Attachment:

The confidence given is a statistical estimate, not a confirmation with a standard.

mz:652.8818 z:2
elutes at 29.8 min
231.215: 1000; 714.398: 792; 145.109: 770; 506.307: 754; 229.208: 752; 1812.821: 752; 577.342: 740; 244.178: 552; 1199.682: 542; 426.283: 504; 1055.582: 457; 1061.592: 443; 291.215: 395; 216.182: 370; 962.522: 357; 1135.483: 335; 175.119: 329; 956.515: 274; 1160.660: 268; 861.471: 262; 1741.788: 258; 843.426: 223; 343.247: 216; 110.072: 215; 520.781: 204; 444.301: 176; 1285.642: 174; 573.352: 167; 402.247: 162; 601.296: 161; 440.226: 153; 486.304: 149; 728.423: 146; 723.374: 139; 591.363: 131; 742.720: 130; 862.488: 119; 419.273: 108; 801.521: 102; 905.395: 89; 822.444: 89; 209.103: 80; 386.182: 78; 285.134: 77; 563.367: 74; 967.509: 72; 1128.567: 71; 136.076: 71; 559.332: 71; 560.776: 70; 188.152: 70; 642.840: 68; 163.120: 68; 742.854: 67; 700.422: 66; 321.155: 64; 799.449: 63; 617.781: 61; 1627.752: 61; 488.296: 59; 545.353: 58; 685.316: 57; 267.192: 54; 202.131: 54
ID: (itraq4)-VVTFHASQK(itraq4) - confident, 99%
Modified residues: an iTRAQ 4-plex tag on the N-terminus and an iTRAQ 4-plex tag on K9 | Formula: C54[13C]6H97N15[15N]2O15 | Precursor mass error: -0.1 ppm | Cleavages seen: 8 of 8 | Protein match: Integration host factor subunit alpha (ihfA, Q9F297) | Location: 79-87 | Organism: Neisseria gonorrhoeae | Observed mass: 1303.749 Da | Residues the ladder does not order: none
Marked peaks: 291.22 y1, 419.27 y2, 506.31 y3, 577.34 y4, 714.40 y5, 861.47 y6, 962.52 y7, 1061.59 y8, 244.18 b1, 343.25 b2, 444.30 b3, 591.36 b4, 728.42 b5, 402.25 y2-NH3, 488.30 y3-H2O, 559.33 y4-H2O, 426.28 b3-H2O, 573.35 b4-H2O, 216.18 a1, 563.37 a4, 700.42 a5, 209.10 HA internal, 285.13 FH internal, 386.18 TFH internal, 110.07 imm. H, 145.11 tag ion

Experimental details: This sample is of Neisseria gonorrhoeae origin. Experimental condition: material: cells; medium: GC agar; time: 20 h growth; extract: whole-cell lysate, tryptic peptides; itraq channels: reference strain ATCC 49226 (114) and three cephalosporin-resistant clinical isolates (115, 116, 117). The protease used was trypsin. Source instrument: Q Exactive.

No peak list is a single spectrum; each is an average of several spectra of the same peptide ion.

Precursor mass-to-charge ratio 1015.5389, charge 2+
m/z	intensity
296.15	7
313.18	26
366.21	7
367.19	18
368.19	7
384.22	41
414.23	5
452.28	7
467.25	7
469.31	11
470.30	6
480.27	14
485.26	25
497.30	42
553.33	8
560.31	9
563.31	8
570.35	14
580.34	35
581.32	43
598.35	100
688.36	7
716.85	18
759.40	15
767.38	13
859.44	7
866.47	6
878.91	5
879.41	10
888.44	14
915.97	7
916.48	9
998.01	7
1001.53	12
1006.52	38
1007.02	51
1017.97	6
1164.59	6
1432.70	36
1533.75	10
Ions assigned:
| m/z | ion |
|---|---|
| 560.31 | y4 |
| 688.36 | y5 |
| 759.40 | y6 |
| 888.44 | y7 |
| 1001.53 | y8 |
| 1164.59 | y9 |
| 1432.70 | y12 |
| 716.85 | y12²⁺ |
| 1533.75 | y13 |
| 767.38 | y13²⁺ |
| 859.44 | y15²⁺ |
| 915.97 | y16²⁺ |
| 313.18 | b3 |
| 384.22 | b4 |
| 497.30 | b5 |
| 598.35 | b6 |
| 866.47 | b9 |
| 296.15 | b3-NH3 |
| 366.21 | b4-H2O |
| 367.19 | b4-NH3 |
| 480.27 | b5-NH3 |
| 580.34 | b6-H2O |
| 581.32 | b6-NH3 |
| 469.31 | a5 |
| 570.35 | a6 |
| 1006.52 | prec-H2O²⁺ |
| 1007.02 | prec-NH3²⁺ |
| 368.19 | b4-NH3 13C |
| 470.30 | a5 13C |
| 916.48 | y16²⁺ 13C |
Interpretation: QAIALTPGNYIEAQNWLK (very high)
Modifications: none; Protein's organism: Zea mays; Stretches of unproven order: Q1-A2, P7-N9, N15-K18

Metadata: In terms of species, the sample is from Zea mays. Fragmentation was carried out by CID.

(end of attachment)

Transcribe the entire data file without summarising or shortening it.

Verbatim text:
The confidence given is a statistical estimate, not a confirmation with a standard.

mz:652.8818 z:2
elutes at 29.8 min
231.215: 1000; 714.398: 792; 145.109: 770; 506.307: 754; 229.208: 752; 1812.821: 752; 577.342: 740; 244.178: 552; 1199.682: 542; 426.283: 504; 1055.582: 457; 1061.592: 443; 291.215: 395; 216.182: 370; 962.522: 357; 1135.483: 335; 175.119: 329; 956.515: 274; 1160.660: 268; 861.471: 262; 1741.788: 258; 843.426: 223; 343.247: 216; 110.072: 215; 520.781: 204; 444.301: 176; 1285.642: 174; 573.352: 167; 402.247: 162; 601.296: 161; 440.226: 153; 486.304: 149; 728.423: 146; 723.374: 139; 591.363: 131; 742.720: 130; 862.488: 119; 419.273: 108; 801.521: 102; 905.395: 89; 822.444: 89; 209.103: 80; 386.182: 78; 285.134: 77; 563.367: 74; 967.509: 72; 1128.567: 71; 136.076: 71; 559.332: 71; 560.776: 70; 188.152: 70; 642.840: 68; 163.120: 68; 742.854: 67; 700.422: 66; 321.155: 64; 799.449: 63; 617.781: 61; 1627.752: 61; 488.296: 59; 545.353: 58; 685.316: 57; 267.192: 54; 202.131: 54
ID: (itraq4)-VVTFHASQK(itraq4) - confident, 99%
Modified residues: an iTRAQ 4-plex tag on the N-terminus and an iTRAQ 4-plex tag on K9 | Formula: C54[13C]6H97N15[15N]2O15 | Precursor mass error: -0.1 ppm | Cleavages seen: 8 of 8 | Protein match: Integration host factor subunit alpha (ihfA, Q9F297) | Location: 79-87 | Organism: Neisseria gonorrhoeae | Observed mass: 1303.749 Da | Residues the ladder does not order: none
Marked peaks: 291.22 y1, 419.27 y2, 506.31 y3, 577.34 y4, 714.40 y5, 861.47 y6, 962.52 y7, 1061.59 y8, 244.18 b1, 343.25 b2, 444.30 b3, 591.36 b4, 728.42 b5, 402.25 y2-NH3, 488.30 y3-H2O, 559.33 y4-H2O, 426.28 b3-H2O, 573.35 b4-H2O, 216.18 a1, 563.37 a4, 700.42 a5, 209.10 HA internal, 285.13 FH internal, 386.18 TFH internal, 110.07 imm. H, 145.11 tag ion

Experimental details: This sample is of Neisseria gonorrhoeae origin. Experimental condition: material: cells; medium: GC agar; time: 20 h growth; extract: whole-cell lysate, tryptic peptides; itraq channels: reference strain ATCC 49226 (114) and three cephalosporin-resistant clinical isolates (115, 116, 117). The protease used was trypsin. Source instrument: Q Exactive.

No peak list is a single spectrum; each is an average of several spectra of the same peptide ion.

Precursor mass-to-charge ratio 1015.5389, charge 2+
m/z	intensity
296.15	7
313.18	26
366.21	7
367.19	18
368.19	7
384.22	41
414.23	5
452.28	7
467.25	7
469.31	11
470.30	6
480.27	14
485.26	25
497.30	42
553.33	8
560.31	9
563.31	8
570.35	14
580.34	35
581.32	43
598.35	100
688.36	7
716.85	18
759.40	15
767.38	13
859.44	7
866.47	6
878.91	5
879.41	10
888.44	14
915.97	7
916.48	9
998.01	7
1001.53	12
1006.52	38
1007.02	51
1017.97	6
1164.59	6
1432.70	36
1533.75	10
Ions assigned:
| m/z | ion |
|---|---|
| 560.31 | y4 |
| 688.36 | y5 |
| 759.40 | y6 |
| 888.44 | y7 |
| 1001.53 | y8 |
| 1164.59 | y9 |
| 1432.70 | y12 |
| 716.85 | y12²⁺ |
| 1533.75 | y13 |
| 767.38 | y13²⁺ |
| 859.44 | y15²⁺ |
| 915.97 | y16²⁺ |
| 313.18 | b3 |
| 384.22 | b4 |
| 497.30 | b5 |
| 598.35 | b6 |
| 866.47 | b9 |
| 296.15 | b3-NH3 |
| 366.21 | b4-H2O |
| 367.19 | b4-NH3 |
| 480.27 | b5-NH3 |
| 580.34 | b6-H2O |
| 581.32 | b6-NH3 |
| 469.31 | a5 |
| 570.35 | a6 |
| 1006.52 | prec-H2O²⁺ |
| 1007.02 | prec-NH3²⁺ |
| 368.19 | b4-NH3 13C |
| 470.30 | a5 13C |
| 916.48 | y16²⁺ 13C |
Interpretation: QAIALTPGNYIEAQNWLK (very high)
Modifications: none; Protein's organism: Zea mays; Stretches of unproven order: Q1-A2, P7-N9, N15-K18

Metadata: In terms of species, the sample is from Zea mays. Fragmentation was carried out by CID.